A team of students from the UConn Consulting Group were the first-place champions in a regional “Case for a Cause” competition, proving their business-solution prowess against participants from other top universities.
The four-student undergraduate team included: John McLaughlin, a senior accounting major; Keyur Shah, a junior majoring in computer science & engineering; John Brindisi, a junior majoring in management and engineering for manufacturing; and Matt Frank, a sophomore majoring in accounting.
The team members are all participants of the UConn Consulting Group (UCG), a student-run organization that performs real strategy projects for large corporate clients under the advisement of UConn alumni. This semester, the group dedicated a small team of students specifically to competing in case competitions, in an effort to promote the group’s brand and prove that UConn students perform well at the most competitive level.
“Since this was the first semester we tried this, it was extremely gratifying to take home a win,” said McLaughlin, who is managing director of the consulting group. “We know that experience gained in UCG was instrumental in preparing us to meet the challenge of understanding, analyzing and presenting complicated, multi-driver business problems and strategic solutions.”
The UConn team defeated 24 other participant teams, including those from Harvard, Dartmouth, MIT, Amherst, Tufts, Wesleyan, Connecticut College, Boston University, Boston College and more.
The case involved analyzing extensive data on a manufacturer of sugar glaze for donuts that was observing a significant decline in revenue. The first-round task involved creating a 20-slide presentation deck identifying the cause of the revenue decline and offering three strategic options for correcting it. After being named as a top four finalist, the team was tasked with selecting one of the strategies and presenting a detailed plan for implementation.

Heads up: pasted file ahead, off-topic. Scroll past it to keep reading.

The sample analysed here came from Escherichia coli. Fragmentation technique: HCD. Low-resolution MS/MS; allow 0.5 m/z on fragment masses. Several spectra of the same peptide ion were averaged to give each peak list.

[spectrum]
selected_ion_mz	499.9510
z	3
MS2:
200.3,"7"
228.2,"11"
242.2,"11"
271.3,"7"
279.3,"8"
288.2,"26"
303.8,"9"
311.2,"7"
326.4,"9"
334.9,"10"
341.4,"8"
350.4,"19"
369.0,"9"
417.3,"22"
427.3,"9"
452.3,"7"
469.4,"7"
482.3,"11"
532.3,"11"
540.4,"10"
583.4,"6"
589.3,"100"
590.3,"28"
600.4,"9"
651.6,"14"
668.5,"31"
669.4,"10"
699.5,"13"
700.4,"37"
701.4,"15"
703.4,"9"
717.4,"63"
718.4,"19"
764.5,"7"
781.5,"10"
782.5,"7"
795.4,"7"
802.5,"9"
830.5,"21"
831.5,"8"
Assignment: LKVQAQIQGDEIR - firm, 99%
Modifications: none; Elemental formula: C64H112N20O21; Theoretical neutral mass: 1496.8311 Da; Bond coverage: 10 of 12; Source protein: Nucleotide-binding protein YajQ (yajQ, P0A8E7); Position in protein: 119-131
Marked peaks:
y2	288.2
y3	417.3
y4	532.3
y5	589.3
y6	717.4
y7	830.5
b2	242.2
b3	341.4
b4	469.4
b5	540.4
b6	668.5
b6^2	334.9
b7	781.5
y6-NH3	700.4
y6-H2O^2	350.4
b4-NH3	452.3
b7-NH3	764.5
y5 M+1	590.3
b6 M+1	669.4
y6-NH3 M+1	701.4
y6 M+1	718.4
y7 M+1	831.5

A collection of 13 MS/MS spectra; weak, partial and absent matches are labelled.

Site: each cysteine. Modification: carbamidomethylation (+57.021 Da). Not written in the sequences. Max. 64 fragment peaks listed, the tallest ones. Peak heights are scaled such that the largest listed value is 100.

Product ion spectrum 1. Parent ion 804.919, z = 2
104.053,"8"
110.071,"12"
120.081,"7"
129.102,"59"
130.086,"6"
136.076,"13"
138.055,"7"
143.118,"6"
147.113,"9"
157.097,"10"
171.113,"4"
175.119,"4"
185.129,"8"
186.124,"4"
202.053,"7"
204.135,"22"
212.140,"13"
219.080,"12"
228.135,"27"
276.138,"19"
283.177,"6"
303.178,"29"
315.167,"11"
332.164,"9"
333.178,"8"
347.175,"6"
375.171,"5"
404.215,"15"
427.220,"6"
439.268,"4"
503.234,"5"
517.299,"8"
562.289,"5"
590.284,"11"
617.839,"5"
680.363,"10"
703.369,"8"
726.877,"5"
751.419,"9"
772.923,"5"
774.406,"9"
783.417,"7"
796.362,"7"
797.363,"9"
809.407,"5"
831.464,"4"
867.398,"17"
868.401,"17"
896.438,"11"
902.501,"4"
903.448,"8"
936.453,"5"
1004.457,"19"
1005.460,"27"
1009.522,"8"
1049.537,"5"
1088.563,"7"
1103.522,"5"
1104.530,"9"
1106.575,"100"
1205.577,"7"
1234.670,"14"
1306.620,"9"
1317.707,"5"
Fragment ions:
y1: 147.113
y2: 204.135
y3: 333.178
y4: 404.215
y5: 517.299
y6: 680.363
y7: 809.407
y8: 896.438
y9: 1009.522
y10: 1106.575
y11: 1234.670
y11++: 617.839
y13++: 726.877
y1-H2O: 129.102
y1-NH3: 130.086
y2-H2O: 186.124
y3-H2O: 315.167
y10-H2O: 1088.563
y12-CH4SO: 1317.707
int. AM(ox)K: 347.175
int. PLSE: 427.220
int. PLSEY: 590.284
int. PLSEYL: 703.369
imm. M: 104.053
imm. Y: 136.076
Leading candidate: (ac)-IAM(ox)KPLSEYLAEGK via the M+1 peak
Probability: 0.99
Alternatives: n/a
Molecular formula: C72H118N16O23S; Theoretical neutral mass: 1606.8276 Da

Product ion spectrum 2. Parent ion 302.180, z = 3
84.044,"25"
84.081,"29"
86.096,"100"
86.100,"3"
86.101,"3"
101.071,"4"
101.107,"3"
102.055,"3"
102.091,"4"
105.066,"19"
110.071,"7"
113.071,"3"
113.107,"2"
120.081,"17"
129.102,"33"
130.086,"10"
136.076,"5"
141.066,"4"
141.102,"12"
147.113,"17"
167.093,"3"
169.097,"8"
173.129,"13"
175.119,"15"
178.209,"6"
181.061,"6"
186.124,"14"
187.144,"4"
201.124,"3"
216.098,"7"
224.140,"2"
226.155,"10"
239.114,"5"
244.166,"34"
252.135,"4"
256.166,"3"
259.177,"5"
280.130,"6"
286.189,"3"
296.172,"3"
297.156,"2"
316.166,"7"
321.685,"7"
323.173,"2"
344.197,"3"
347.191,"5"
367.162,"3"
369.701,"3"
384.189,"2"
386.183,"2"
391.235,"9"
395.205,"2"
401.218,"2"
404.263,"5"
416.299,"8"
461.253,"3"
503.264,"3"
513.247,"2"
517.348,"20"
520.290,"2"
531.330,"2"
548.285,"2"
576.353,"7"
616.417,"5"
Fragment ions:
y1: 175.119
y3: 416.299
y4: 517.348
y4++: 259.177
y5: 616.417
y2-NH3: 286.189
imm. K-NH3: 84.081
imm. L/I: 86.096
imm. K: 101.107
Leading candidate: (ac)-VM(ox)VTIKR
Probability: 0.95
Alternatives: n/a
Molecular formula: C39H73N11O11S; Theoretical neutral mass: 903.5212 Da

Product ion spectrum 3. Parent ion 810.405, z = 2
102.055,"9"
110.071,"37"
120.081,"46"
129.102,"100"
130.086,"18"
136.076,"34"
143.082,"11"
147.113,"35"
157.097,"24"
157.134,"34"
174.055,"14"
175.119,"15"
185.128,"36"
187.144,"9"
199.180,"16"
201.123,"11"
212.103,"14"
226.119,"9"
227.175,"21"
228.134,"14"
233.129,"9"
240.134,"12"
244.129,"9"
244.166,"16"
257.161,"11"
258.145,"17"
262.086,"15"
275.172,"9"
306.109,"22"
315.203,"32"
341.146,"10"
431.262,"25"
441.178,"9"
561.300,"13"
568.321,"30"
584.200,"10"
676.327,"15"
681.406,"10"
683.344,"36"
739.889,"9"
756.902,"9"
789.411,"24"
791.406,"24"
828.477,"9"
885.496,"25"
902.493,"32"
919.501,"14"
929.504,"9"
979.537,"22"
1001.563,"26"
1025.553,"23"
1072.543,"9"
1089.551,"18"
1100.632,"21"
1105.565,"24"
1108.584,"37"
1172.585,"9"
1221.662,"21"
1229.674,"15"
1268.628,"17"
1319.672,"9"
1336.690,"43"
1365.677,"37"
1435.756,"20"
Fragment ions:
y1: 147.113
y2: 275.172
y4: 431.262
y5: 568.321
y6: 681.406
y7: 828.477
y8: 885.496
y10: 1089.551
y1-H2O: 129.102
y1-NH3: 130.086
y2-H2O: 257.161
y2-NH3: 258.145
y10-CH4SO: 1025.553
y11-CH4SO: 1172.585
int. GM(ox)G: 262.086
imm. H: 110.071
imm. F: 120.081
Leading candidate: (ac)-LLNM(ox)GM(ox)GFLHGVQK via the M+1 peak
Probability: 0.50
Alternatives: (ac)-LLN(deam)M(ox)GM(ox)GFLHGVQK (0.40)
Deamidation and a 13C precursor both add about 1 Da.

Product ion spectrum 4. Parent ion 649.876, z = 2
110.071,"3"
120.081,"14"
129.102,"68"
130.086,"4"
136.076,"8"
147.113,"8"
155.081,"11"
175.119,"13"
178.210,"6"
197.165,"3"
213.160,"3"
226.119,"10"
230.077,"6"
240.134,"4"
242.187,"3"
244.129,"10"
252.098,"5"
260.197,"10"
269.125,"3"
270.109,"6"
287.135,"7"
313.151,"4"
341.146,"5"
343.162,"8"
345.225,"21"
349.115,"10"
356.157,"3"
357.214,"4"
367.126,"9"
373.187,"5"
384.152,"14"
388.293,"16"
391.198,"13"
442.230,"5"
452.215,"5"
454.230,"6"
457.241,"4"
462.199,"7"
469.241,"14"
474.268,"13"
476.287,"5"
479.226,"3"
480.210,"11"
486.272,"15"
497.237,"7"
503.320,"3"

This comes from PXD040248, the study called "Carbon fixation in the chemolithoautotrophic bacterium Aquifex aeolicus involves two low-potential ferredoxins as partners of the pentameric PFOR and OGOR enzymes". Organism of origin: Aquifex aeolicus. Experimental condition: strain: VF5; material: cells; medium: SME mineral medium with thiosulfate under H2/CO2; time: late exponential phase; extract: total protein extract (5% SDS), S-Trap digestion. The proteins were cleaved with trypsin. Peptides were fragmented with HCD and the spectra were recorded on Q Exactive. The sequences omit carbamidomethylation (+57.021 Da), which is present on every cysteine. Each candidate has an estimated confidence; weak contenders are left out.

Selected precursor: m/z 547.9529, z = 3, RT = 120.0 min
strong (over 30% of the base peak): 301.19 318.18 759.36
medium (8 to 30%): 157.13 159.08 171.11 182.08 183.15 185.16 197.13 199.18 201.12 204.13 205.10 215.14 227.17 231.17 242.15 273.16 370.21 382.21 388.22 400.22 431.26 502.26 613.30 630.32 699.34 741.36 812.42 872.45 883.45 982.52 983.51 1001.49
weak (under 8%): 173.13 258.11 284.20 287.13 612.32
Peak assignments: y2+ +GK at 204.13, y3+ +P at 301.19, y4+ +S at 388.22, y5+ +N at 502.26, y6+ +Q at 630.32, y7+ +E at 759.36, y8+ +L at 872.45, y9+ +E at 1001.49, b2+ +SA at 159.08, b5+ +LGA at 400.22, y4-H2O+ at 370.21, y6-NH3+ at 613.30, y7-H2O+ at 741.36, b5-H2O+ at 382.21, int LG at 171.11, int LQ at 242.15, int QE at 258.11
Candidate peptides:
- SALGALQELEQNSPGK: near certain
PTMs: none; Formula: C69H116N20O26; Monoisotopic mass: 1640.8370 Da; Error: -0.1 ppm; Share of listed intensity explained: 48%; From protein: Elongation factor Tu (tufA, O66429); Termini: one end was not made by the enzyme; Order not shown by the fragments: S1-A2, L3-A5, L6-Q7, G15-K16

The competition stretched over two months, requiring the team to commit to more than 400 hours for analysis, constructing a presentation and preparation. The judges were impressed by the team’s thoroughness and professionalism.
The competition, which concluded on March 29, was sponsored by Roland Berger, a global strategy consulting firm who donates all entry fees from the competition to the Make-A-Wish Foundation of Massachusetts and Rhode Island. Over three years the competition has generated more than $10,000 for the charity.
UConn fielded a successful team in this competition in 2017, and while that team made it to the final round, it did not win top prize.